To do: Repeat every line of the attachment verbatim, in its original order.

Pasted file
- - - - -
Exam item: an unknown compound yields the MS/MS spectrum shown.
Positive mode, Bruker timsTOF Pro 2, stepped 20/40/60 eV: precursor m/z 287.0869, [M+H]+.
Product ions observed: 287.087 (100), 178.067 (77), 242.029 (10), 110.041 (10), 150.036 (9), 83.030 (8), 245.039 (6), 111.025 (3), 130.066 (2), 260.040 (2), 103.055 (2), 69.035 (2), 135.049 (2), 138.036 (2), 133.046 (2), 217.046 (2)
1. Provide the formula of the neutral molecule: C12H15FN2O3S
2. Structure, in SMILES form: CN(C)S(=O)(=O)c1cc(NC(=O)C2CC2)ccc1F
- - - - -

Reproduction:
Exam item: an unknown compound yields the MS/MS spectrum shown.
Positive mode, Bruker timsTOF Pro 2, stepped 20/40/60 eV: precursor m/z 287.0869, [M+H]+.
Product ions observed: 287.087 (100), 178.067 (77), 242.029 (10), 110.041 (10), 150.036 (9), 83.030 (8), 245.039 (6), 111.025 (3), 130.066 (2), 260.040 (2), 103.055 (2), 69.035 (2), 135.049 (2), 138.036 (2), 133.046 (2), 217.046 (2)
1. Provide the formula of the neutral molecule: C12H15FN2O3S
2. Structure, in SMILES form: CN(C)S(=O)(=O)c1cc(NC(=O)C2CC2)ccc1F